Take a 10,000mAh power bank to demonstrate. Its rated input is 5V/2A, so if you use a 5V/1A power adapter to charge it, its actual input current is 1A=1,000mAh. 10,000mAh /1,000mAh=10 hours. If you use a 5V/2A power adapter, it takes 5 hours to fully charge the power bank: 10,000mAh / 2A (2,000mAh) = 5 hours.
Same for charging the phone. If your phone battery has 4,000mAh capacity, and the maximum output current of the power bank is 2.5A (input current for the phone is 2.5A) then it takes about 1.6 hours to fully charge your phone with the power bank.
4. Make sure the power bank has protection mechanisms
You cannot be too more careful with electronic devices, including power banks. They should have protection mechanisms to prevent any danger caused by electricity.
There are several underlying protection mechanisms: over-current protection, under-voltage protection, short-circuit protection, over-temperature protection and overvoltage protection. This information can usually be found in the user manual.
5. The most crucial tip for selecting a power bank
By now, you are probably a power bank expert to some extent. But can you count on all those numbers to consider a purchase? Not really. Knowing everything about a power bank can help you decide the quality, but the quality is not the only standard to define a “good” product. It also has to do what you want.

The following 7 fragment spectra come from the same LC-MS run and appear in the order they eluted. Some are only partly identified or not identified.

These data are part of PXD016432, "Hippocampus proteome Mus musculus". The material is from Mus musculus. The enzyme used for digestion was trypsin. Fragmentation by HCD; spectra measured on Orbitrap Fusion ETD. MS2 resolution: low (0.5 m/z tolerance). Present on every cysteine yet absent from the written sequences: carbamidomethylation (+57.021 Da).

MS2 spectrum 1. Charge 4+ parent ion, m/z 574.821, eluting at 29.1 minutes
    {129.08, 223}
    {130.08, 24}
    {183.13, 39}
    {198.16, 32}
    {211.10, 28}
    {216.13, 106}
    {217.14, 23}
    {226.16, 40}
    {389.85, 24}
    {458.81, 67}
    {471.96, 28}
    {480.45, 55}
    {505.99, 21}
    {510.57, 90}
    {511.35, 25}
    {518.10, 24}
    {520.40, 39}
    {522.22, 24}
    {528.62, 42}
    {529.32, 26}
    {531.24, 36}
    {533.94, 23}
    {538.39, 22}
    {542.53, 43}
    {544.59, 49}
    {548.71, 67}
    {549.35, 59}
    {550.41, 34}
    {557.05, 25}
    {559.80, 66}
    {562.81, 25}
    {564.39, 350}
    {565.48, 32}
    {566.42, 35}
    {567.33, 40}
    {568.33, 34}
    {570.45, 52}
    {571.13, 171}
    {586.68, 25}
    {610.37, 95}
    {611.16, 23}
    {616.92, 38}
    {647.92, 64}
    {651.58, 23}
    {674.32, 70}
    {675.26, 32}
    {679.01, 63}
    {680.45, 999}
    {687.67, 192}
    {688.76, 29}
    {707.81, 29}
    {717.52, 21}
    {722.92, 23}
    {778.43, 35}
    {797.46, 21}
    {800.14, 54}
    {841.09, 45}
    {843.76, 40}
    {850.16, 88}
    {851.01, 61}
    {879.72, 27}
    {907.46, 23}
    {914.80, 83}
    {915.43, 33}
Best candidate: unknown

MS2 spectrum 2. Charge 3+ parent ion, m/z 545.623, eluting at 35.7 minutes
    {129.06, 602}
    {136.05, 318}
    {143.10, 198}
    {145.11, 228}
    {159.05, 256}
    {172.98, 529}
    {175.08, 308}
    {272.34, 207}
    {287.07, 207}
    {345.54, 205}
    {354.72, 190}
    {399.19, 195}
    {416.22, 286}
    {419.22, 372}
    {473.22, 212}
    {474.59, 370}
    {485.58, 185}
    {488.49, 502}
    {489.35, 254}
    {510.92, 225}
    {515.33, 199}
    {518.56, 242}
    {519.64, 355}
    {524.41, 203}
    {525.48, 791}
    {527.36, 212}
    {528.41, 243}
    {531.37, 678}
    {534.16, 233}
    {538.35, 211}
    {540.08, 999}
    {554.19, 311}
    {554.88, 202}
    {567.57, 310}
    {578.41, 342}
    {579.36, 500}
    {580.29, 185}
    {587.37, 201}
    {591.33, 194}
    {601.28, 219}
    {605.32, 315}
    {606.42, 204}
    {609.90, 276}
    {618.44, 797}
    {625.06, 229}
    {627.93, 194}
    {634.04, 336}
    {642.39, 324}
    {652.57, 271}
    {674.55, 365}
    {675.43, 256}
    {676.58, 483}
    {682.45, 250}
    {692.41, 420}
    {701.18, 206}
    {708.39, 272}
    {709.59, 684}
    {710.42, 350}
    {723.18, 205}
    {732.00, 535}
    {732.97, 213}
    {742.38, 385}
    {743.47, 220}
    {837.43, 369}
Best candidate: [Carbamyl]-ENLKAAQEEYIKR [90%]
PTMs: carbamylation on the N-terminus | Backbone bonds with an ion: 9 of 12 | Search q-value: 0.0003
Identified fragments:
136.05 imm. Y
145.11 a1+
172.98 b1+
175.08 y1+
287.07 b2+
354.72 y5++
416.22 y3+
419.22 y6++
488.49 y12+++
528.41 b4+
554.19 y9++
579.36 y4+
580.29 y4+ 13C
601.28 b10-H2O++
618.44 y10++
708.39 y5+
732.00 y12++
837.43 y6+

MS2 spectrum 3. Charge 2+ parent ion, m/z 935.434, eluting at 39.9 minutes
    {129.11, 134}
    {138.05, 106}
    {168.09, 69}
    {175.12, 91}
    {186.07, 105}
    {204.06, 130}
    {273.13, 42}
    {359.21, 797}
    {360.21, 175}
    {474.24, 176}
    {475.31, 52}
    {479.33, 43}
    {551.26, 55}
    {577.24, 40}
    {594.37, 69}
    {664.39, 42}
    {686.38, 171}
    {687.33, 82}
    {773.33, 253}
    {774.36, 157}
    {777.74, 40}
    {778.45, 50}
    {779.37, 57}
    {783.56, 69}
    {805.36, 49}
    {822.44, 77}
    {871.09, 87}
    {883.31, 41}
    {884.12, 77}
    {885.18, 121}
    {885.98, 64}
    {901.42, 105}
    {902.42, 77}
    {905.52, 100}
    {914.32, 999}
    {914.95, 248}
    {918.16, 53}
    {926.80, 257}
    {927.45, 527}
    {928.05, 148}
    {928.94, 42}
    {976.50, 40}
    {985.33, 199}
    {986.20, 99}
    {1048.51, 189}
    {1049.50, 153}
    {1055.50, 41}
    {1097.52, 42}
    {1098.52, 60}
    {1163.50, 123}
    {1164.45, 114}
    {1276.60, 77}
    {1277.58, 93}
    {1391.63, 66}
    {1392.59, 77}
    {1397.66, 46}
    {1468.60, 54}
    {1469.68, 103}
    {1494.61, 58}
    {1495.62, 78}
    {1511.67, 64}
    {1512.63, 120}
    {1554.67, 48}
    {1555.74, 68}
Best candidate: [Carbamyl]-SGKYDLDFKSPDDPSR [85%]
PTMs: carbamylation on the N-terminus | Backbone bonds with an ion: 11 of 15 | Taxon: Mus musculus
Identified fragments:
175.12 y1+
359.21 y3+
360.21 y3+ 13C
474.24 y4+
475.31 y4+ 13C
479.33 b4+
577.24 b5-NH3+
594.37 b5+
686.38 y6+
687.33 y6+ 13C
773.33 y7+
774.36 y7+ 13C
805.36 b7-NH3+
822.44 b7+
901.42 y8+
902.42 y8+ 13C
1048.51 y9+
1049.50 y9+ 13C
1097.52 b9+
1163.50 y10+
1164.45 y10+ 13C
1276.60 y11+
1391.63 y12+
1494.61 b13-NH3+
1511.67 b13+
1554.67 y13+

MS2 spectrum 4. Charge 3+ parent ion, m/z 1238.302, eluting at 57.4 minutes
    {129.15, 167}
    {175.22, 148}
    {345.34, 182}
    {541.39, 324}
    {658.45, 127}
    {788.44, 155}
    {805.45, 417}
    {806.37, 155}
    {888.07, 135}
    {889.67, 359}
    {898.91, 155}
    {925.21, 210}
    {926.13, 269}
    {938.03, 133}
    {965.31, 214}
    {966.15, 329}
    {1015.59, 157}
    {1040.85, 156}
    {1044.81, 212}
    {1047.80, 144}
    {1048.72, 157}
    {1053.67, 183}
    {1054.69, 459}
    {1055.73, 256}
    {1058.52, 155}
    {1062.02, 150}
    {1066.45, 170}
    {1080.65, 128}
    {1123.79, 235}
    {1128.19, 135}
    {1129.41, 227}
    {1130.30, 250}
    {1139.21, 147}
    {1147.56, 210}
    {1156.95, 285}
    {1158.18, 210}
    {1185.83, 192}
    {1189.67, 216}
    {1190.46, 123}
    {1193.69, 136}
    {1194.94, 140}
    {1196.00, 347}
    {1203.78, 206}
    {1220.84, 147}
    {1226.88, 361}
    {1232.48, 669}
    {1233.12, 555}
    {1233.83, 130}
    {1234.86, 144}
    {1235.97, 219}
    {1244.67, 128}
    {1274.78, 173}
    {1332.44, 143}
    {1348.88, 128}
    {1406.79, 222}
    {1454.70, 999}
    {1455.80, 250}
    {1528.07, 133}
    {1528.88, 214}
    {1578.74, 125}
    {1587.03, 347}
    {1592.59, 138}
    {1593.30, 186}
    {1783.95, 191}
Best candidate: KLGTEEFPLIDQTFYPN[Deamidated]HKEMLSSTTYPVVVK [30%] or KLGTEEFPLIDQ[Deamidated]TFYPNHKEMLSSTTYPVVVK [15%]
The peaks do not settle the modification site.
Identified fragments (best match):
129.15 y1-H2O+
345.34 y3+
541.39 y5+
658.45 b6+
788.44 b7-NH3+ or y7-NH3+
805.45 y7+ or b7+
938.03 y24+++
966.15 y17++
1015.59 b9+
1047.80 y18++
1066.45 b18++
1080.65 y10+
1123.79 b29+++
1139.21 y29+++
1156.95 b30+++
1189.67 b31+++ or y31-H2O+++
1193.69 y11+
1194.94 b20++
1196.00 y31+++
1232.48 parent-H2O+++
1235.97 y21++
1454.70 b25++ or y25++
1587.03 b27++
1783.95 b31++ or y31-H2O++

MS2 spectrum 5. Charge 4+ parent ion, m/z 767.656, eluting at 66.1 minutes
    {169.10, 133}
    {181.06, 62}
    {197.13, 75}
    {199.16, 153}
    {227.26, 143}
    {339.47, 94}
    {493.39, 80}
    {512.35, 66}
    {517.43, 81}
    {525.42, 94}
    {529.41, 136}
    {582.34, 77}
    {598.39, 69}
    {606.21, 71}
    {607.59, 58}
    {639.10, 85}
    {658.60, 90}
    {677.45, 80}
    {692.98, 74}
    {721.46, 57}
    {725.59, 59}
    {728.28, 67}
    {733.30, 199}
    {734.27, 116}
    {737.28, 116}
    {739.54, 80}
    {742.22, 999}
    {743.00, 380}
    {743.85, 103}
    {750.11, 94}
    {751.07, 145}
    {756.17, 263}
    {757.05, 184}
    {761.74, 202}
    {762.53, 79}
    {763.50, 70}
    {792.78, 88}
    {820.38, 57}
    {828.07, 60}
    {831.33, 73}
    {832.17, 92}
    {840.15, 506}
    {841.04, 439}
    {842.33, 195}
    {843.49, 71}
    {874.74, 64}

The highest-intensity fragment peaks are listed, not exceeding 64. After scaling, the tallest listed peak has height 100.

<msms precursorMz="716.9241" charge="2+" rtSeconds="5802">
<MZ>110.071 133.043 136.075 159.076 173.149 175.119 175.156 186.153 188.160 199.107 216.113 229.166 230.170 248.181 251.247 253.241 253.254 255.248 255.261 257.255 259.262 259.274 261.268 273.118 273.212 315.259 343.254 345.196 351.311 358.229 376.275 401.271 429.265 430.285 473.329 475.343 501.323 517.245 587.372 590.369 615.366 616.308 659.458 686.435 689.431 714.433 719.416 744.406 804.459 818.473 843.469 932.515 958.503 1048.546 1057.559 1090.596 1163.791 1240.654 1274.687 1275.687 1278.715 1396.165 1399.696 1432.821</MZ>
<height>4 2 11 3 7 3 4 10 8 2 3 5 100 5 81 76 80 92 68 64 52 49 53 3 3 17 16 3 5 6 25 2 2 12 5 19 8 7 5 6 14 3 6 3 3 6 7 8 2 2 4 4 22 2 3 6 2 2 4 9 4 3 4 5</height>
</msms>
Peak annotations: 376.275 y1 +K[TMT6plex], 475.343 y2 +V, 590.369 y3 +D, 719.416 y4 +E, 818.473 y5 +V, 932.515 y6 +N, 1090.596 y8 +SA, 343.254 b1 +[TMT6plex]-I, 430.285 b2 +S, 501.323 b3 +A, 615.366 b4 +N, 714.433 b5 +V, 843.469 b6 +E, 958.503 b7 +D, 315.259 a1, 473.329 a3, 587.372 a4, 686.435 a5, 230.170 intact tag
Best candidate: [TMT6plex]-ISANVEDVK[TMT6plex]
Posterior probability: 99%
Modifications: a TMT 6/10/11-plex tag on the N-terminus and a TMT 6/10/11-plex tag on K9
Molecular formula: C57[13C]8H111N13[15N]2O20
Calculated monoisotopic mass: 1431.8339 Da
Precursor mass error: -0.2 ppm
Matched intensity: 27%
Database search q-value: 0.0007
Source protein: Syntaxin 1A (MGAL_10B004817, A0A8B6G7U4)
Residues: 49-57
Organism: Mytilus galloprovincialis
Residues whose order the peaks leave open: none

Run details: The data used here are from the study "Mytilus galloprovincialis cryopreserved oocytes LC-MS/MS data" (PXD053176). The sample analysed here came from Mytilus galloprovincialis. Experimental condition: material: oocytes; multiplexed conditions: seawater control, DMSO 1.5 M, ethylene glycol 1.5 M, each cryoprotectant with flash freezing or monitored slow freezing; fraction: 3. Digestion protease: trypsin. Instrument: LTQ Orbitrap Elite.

Yes, high-capacity power banks have a longer lifespan and higher charging rate, however, a high capacity also means a bigger size. Do you want to carry a bulky phone power bank in your small bag? Some of you will be shaking your head. If you want to carry an emergency power supply for your phone when you are out shopping, then a small-sized power bank is best. However, if you are a selfie addict, an extra 30% energy from the power bank may not be enough for your day out. You see, everyone has different needs.
Therefore, the first step to select a power bank is to figure out what kind of power bank you want, then compare power banks of the same type with what you’ve learned above.
If you happen to be looking for a power bank for an emergency power supply, check out this recommendation –
PITAKA MagEZ Juice, a transit-free wireless dock-and-go charger.
The MagEZ Juice is a perfectly formed, small-sized, wireless power bank with 2000mAh capacity that can provide an additional 30% energy for your phone, perfect for your everyday carry and emergency use. With magnets embedded within, it matches flawlessly with the MagEZ Case on your phone. It can auto attach and align with your phone, safely and securely.
As the Contemporary Good Design Winner of 2019, the MagEZ Juice is more than just a regular power bank. Slide the power bank in the dock and it can work as a wireless charger for your desktop as well. That’s how easy it is to do the transformation. Furthermore, with the pass-thru charging technology, the dock will juice up both your phone and the power bank at the same time which means that it will always be ready for your next journey. You won’t forget to charge your power bank any more.
That’s why it’s genuinely a wireless dock-and-go charger.
You don’t have to be a tech guru to select what you want but, you should know the essential tech behind a power bank if you are going to buy one. Don’t be fooled by the salesman, do your research and you have a bigger chance to get a power bank that’s worth it. Nothing could go amiss.